David Hume Kennerly

Pulitzer Prize Winning Photographer and Canon Explorer of Light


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David Hume Kennerly has been a photographer on the front lines of history for more than 50 years.  At 25 he became one of the youngest winners of the Pulitzer Prize in Journalism. The 1972 award for Feature Photography recognized his work from the previous year, included images of the Vietnam and Cambodia wars, refugees escaping from East Pakistan into India, and the Ali v. Frazier “Fight of the Century” World Heavyweight Championship at Madison Square Garden.  Two years later Kennerly was appointed President Gerald R. Ford's Personal White House Photographer.

Kennerly’s photos have appeared on more than 50 major magazine covers, and he has documented history in more than a hundred countries.  He has photographed ten U.S. Presidents, covered thirteen presidential campaigns, served as a contributing editor for Newsweek magazine for ten years, and was a contributing photographer for Time & Life Magazines. American Photo Magazine named Kennerly “One of the 100 Most Important People in Photography.”

In 2019, The University of Arizona Center for Creative Photography (CCP) acquired the David Hume Kennerly Archive. It features almost one million images, prints, objects, memorabilia, correspondence and documents dating back to 1957. His work joins that of Ansel Adams, Edward Weston, Richard Avedon, W. Eugene Smith, and scores of other legendary photographers.  In 2018, University of Arizona President Robert C. Robbins appointed Kennerly the university’s first Presidential Scholar. 

Kennerly has published several books of his work, Shooter; Photo Op; Seinoff: The Final Days of Seinfeld; Photo du Jour; Extraordinary Circumstances: The Presidency of Gerald R. Ford; and David Hume Kennerly On the iPhone. He was also a major contributor to CNN’s 2016 book, Unprecedented: The Election that Changed Everything, including the cover image of his exclusive portrait of President Donald Trump.

Kennerly also works extensively in corporate photography and has a decade-long relationship with Bank of America. Kennerly’s most published photographs, however, can be found on the Girl Scout Cookie boxes from 2009 to 2019.

Kennerly has an extensive film and TV production background.  He was an executive producer of The Spymasters, a CBS/Showtime documentary about the directors of the CIA. He also was one of the producers of The Presidents’ Gatekeepers, a four-hour Discovery Channel film about White House chiefs of staff.  Kennerly was nominated for a Primetime Emmy as executive producer of NBC’s, The Taking of Flight 847. He was co-writer and executive producer of Shooter, a two-hour NBC pilot filmed in Thailand starring Helen Hunt. The movie was based on his Vietnam experiences, and won the Emmy for Outstanding Cinematography.

Kennerly has received the prestigious Lucie Award honoring the greatest achievement in photojournalism, and that same year delivered the commencement speech at Lake Erie College, where he received an honorary doctorate.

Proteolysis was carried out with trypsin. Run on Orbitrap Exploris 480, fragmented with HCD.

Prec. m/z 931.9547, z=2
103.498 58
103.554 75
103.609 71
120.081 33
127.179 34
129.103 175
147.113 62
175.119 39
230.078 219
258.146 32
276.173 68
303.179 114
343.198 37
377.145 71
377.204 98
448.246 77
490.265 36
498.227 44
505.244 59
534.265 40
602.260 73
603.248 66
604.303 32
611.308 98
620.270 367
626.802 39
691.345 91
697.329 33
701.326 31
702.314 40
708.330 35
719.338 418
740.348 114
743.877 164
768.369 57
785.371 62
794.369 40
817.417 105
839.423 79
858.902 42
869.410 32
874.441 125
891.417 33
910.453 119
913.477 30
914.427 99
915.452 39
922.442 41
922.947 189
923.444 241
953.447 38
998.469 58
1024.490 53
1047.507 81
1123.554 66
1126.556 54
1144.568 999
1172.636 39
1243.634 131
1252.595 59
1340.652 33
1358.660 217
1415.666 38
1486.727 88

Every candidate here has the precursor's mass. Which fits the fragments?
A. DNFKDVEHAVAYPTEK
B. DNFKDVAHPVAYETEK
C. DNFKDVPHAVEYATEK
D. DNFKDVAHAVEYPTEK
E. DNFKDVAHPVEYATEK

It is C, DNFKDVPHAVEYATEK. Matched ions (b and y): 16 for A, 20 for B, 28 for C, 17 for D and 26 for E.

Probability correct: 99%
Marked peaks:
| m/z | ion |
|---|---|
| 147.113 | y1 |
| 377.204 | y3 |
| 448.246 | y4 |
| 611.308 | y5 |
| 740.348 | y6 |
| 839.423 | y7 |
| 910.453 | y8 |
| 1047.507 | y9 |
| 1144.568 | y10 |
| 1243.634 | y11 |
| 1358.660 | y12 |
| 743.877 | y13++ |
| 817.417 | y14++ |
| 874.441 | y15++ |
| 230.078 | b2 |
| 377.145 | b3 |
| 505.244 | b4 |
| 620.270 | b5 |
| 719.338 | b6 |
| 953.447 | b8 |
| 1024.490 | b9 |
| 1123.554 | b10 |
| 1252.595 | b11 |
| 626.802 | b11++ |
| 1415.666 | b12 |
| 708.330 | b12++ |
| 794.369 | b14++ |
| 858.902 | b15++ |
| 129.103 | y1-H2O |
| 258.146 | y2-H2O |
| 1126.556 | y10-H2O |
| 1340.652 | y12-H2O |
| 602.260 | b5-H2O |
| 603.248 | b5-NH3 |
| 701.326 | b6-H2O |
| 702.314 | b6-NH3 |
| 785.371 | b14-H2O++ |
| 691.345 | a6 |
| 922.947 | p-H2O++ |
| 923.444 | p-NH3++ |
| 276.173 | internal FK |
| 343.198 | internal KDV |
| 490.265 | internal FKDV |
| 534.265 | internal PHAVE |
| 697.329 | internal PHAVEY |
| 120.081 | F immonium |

Kennerly is a Canon Explorer of Light, one of an elite group of photographers sponsored by Canon.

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Behind the Scenes of History. A magical mystery tour with Kennerly through some of the major events of the last 55 years as seen through his eyes and camera. From the night Robert Kennedy was shot, to the battlefields of Vietnam, Watergate, the resignation of Nixon and the swearing-in of President Ford. It also includes; intimate images with Ford as he ended the Vietnam War; Egyptian President Sadat’s historic trip to Israel; the horrors of Jonestown; inside Reagan and Gorbachev’s Fireside Summit in Geneva; in the room with George W. Bush as the 2000 election ended in a tie; riding with President and Mrs. Obama’s in an elevator on Inaugural night, and Trump the night he won the presidential election. Kennerly was there for all of that and more, and he will take you along for the photographic ride of your life.

Presidential Imagery from George Washington to Donald Trump: When we think of George Washington the image that comes to mind is his face as depicted on the one dollar bill, but we don’t know what he really looked like because all of the pictures of him are artist’s impressions. John Quincy Adams, our 6th president, was the first to be photographed in 1843 after he left office. Abraham Lincoln was the first American politician to really understand the power of an image.  John F. Kennedy used his family and youthful good looks to photographic advantage and to win the election. LBJ had the first civilian photographer documenting his presidency, and so it went with all the presidents after. David Kennerly was the third civilian to be the personal photographer to the president, and he will illustrate the importance that image and photography have played in shaping our understanding of US Presidents, including his own experiences and pictures with ten of them, from LBJ to Trump.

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